There are several designs that implement the functionality of opening the valves, with the most common being the overhead cam. Typically, the centreline of the camshaft will be directly above the valve and as the cam turns, it pushes against an upturned bucket that sits on the top of the valve. This causes the valve to open directly under the cam. Springs then close it.
Other designs use finger-shaped levers. These are fixed at one end and the other rests on the top of the valve. The cam lobe acts partway along the finger to provide the opening force to the valve. The lever principle here means that the lift the valve sees is more than the physical lift on the cam lobe itself.
The shape of the lobe on the camshaft provides two main properties: lift and duration. The lift is the maximum amount the valve opens from its closed position, while the duration is the amount of time the valve is open, from the moment it starts to lift to the time it closes. Duration is expressed in degrees of rotation.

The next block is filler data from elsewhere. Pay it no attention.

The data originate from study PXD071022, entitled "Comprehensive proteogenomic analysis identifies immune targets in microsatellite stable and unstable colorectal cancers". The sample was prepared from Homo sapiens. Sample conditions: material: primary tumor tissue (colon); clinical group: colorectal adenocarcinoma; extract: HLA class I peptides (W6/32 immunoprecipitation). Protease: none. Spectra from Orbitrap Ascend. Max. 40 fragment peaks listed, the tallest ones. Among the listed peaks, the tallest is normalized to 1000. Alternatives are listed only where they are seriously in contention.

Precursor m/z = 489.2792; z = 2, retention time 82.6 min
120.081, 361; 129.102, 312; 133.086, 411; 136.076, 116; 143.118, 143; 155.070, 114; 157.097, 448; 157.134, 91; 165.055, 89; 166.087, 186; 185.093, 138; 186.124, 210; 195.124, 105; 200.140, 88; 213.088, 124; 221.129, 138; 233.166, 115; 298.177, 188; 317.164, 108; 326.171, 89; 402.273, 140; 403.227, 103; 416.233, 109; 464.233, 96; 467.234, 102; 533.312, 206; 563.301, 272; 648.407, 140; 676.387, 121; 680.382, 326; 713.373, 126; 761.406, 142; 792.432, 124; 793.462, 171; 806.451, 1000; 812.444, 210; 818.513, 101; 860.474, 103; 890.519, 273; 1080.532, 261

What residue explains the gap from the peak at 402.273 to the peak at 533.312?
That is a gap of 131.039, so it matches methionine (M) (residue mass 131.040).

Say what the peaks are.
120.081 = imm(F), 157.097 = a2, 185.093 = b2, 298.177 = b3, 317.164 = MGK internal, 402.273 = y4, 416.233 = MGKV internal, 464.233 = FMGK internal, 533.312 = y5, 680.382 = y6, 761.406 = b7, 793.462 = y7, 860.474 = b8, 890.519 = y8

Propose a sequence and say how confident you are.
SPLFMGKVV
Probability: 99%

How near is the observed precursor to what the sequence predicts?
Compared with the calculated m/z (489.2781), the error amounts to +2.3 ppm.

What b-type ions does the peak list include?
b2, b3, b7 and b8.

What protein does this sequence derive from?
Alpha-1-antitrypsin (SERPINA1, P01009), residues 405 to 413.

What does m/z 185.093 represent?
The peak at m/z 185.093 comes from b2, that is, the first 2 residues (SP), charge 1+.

Cams are generally cast as blanks, with round portions where the lobes will be. They then undergo machining operations to form the bearing journals, as well as the lobes themselves. Furthermore they are heat and/or chemically treated to increase surface hardness.